Active versus passive teaching styles: An empirical study of student learning outcomes
Version of Record online: 1 DEC 2009
Copyright © 2009 Wiley Periodicals, Inc.
Human Resource Development Quarterly
Volume 20, Issue 4, pages 397–418, Winter 2009
How to Cite
Michel, N., Cater, J. J. and Varela, O. (2009), Active versus passive teaching styles: An empirical study of student learning outcomes. Human Resource Development Quarterly, 20: 397–418. doi: 10.1002/hrdq.20025
- Issue online: 1 DEC 2009
- Version of Record online: 1 DEC 2009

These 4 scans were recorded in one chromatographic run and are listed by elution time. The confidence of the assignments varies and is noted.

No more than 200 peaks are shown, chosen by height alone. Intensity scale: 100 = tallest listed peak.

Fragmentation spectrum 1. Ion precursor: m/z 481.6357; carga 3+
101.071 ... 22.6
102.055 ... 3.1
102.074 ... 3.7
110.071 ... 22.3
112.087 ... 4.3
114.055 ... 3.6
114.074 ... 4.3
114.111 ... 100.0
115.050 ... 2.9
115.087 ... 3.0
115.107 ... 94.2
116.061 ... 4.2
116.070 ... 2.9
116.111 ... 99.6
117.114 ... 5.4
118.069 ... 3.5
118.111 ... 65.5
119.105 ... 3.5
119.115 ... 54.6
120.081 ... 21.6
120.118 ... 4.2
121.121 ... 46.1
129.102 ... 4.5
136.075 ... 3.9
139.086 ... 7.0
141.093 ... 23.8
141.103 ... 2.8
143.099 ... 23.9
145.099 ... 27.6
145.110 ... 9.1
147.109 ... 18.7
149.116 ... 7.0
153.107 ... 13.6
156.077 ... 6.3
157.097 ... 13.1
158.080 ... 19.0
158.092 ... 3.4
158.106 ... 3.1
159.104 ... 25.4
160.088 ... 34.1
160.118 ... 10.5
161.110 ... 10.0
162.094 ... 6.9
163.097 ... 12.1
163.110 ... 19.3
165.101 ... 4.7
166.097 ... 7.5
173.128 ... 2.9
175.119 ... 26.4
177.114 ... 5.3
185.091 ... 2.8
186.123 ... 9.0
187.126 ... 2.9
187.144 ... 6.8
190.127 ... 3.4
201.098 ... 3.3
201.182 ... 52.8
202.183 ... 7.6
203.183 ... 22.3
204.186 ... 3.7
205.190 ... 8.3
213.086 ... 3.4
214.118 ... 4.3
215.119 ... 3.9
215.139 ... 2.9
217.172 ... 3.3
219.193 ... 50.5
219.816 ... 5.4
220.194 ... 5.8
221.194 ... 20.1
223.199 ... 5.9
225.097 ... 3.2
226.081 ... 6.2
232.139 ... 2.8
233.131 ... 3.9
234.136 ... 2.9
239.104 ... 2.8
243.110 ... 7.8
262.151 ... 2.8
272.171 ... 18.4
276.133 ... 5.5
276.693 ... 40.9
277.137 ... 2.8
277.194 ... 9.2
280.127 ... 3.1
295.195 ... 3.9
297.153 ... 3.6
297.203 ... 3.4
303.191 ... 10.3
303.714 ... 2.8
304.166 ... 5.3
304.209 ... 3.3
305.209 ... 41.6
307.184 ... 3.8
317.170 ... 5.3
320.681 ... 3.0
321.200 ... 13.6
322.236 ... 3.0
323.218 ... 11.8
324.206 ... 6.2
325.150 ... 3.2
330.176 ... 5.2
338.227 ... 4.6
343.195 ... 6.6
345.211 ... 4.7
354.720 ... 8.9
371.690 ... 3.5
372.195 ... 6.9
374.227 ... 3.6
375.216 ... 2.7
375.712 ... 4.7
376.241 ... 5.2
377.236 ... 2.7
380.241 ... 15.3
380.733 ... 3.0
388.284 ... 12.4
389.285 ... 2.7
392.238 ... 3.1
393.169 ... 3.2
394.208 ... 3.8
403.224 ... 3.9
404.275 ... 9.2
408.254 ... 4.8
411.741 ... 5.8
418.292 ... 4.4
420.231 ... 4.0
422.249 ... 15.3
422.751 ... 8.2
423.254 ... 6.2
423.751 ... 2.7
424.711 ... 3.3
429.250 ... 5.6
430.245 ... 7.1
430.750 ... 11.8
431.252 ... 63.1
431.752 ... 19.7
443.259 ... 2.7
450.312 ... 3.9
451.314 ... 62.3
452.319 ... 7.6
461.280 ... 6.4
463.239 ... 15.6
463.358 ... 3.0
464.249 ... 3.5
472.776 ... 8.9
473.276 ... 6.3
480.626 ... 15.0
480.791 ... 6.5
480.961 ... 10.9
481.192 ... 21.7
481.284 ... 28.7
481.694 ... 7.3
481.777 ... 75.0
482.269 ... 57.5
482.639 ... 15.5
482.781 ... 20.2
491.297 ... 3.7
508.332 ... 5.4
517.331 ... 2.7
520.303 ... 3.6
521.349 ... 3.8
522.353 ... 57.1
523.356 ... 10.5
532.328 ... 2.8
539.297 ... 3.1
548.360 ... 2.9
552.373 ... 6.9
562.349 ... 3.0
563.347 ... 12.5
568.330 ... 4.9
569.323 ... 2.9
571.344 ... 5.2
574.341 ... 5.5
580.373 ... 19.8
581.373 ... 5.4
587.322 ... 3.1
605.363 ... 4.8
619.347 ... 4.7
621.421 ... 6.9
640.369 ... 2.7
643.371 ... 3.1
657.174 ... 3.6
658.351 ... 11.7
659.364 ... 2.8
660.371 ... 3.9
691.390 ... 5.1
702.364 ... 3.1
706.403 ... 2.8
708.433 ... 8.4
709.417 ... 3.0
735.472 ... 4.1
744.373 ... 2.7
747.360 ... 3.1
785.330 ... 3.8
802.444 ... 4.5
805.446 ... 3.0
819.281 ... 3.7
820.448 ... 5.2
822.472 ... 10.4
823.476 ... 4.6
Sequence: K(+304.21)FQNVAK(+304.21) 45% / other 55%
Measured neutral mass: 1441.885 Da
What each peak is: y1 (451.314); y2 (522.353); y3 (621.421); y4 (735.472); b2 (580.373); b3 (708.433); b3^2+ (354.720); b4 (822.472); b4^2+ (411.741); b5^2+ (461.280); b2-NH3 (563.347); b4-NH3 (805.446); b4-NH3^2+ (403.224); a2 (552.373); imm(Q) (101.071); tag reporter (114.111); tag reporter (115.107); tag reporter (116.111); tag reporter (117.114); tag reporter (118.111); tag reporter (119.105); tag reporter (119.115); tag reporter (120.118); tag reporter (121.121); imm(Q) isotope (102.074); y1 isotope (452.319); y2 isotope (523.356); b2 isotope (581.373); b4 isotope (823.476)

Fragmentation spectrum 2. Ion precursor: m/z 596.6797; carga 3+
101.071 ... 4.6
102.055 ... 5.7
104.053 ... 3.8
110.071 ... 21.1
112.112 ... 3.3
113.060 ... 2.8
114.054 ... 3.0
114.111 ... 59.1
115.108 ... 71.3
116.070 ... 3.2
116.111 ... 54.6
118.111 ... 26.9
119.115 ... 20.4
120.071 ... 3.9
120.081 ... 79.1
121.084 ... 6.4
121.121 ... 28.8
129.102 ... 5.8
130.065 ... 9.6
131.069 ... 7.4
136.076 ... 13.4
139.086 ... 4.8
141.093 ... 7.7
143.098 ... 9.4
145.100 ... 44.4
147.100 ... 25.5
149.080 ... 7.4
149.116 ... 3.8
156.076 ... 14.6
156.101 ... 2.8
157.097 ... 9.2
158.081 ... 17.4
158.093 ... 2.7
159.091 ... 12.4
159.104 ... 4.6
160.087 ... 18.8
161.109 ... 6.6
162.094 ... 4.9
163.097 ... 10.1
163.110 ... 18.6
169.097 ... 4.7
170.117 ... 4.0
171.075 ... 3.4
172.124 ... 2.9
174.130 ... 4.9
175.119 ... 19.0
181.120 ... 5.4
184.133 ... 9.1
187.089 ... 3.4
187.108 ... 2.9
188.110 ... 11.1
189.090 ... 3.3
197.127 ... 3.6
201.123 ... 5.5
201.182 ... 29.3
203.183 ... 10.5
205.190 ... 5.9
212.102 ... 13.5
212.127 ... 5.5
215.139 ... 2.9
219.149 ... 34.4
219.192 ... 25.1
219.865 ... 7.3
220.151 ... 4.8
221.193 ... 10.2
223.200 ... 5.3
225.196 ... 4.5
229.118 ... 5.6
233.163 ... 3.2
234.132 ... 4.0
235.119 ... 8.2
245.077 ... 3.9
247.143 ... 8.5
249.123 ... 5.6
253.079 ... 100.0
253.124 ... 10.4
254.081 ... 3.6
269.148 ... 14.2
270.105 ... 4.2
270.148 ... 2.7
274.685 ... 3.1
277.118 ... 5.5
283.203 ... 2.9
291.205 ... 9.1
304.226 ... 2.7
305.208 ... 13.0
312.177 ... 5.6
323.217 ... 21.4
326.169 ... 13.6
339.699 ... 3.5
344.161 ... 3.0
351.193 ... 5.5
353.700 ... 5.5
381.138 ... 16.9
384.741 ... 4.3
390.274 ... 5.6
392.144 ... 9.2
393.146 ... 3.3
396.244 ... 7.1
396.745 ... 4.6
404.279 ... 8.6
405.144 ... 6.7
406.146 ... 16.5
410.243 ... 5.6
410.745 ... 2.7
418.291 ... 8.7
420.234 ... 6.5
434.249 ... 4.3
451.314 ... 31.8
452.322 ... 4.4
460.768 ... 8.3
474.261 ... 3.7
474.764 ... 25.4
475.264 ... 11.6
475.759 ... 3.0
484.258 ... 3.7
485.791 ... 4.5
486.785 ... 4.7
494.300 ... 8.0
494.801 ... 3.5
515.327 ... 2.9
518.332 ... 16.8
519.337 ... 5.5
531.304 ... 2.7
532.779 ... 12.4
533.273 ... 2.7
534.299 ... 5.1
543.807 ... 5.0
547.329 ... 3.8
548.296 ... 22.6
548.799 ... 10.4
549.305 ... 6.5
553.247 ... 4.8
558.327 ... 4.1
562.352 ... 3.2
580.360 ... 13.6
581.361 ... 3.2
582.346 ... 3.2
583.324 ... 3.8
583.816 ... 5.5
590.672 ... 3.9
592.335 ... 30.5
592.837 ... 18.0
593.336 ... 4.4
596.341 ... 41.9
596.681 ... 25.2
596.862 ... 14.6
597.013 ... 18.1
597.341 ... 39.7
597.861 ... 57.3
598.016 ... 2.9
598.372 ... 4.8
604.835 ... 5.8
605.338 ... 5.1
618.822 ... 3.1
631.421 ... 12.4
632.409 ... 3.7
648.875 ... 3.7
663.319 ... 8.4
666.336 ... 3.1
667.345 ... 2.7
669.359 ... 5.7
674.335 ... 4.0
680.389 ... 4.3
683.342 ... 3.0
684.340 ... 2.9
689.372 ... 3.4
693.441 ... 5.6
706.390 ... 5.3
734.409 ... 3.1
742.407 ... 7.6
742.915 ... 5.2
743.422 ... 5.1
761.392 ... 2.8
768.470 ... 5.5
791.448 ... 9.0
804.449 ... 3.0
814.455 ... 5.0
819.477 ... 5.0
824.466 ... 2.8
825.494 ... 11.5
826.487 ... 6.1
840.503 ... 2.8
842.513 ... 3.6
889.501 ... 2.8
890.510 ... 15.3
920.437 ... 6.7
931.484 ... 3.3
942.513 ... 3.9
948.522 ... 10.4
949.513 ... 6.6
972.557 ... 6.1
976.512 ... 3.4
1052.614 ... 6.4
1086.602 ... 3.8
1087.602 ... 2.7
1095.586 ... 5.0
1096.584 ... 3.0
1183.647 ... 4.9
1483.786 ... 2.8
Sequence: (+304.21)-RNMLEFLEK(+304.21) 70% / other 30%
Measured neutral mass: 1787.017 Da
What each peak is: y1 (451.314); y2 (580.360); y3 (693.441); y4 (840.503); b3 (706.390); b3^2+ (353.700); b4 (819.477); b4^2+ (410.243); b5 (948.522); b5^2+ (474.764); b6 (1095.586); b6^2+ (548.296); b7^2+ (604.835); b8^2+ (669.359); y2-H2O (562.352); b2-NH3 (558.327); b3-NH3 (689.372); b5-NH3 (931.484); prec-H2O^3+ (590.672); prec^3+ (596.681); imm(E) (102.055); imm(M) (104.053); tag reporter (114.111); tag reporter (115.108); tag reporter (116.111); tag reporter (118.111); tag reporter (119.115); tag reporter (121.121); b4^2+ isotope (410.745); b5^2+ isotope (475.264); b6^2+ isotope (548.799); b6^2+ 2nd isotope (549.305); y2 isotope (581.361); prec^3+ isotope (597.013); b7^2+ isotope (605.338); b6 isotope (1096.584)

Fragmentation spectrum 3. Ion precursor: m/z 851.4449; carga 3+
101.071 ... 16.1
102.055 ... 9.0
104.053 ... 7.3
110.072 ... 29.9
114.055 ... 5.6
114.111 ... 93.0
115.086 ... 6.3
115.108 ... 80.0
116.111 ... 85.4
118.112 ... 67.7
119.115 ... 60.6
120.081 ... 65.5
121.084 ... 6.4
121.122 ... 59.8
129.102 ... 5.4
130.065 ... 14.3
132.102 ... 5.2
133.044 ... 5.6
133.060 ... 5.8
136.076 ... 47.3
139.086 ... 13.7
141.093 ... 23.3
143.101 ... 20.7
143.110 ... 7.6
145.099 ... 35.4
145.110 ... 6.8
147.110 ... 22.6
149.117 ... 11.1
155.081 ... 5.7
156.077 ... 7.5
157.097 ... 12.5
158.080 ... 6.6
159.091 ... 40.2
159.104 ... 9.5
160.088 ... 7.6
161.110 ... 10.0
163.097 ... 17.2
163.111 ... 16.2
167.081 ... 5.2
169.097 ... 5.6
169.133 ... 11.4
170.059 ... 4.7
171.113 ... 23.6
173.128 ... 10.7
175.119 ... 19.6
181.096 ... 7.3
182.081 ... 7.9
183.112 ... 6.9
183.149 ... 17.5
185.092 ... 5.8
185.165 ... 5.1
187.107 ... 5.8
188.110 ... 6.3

This study compares the impact of an active teaching approach and a traditional (or passive) teaching style on student cognitive outcomes. Across two sections of an introductory business course, one class was taught in an active or “nontraditional” manner, with a variety of active learning exercises. The second class was taught in a passive or “traditional” manner, emphasizing daily lectures. Although the active learning approach does not appear to have improved overall mastery of the subject, we did find evidence that active learning can lead to improved cognitive outcomes in class-specific materials. The discussion emphasizes the role of delivery style on learning outcomes.